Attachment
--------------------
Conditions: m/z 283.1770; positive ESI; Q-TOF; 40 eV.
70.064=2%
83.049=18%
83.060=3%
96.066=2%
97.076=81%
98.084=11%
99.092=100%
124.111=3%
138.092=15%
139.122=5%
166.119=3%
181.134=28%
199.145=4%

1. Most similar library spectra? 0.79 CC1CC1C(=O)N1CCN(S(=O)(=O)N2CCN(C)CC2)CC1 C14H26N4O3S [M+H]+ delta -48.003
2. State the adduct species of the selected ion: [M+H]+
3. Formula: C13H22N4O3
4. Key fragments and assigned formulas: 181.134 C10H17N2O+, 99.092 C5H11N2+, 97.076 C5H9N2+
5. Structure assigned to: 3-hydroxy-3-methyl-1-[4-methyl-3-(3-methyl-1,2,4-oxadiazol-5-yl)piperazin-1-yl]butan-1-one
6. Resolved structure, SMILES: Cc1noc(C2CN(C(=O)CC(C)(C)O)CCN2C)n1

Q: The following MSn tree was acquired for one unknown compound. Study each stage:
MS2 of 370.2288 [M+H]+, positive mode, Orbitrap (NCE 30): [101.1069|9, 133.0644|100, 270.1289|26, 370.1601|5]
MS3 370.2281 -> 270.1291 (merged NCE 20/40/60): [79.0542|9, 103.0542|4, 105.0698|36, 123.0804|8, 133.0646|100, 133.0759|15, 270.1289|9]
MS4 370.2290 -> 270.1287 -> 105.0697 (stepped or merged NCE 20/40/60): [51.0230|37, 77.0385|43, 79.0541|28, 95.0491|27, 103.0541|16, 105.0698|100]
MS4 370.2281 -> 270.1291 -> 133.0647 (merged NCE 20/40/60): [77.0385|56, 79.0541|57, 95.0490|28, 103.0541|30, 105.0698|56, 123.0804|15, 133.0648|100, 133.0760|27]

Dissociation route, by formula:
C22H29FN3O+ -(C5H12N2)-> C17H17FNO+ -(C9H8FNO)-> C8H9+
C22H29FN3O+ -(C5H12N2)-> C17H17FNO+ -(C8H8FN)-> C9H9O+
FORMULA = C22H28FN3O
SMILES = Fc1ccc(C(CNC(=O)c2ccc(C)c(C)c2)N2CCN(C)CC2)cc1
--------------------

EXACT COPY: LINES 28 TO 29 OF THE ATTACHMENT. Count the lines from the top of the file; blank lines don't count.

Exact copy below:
C22H29FN3O+ -(C5H12N2)-> C17H17FNO+ -(C8H8FN)-> C9H9O+
FORMULA = C22H28FN3O